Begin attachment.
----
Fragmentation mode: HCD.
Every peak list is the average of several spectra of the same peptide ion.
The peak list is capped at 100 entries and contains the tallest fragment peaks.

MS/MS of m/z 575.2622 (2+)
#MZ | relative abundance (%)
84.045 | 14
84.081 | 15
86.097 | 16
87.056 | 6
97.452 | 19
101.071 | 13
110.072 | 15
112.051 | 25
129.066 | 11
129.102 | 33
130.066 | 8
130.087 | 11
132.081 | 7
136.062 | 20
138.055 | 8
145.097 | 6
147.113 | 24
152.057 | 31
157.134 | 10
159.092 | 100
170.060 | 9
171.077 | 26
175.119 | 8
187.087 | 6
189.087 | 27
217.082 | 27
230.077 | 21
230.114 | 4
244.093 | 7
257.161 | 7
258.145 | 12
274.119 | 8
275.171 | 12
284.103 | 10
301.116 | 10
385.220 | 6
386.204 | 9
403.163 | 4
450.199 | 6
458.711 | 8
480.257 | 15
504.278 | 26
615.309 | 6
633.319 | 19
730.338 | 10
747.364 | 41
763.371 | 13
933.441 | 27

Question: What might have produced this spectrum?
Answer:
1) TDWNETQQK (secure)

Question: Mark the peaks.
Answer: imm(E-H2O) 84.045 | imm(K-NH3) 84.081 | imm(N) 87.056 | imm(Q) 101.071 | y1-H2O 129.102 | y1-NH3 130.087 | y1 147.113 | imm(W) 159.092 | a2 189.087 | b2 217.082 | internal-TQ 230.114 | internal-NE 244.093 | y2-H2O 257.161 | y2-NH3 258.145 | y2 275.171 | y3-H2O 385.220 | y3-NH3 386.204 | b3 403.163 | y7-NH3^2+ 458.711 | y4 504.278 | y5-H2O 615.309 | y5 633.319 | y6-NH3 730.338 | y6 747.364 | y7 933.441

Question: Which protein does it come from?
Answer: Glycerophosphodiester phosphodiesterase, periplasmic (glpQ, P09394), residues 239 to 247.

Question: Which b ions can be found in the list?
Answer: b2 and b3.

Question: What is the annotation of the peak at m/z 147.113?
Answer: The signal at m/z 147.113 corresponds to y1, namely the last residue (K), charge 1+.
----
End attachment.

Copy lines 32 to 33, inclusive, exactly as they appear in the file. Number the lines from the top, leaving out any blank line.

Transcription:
230.077 | 21
230.114 | 4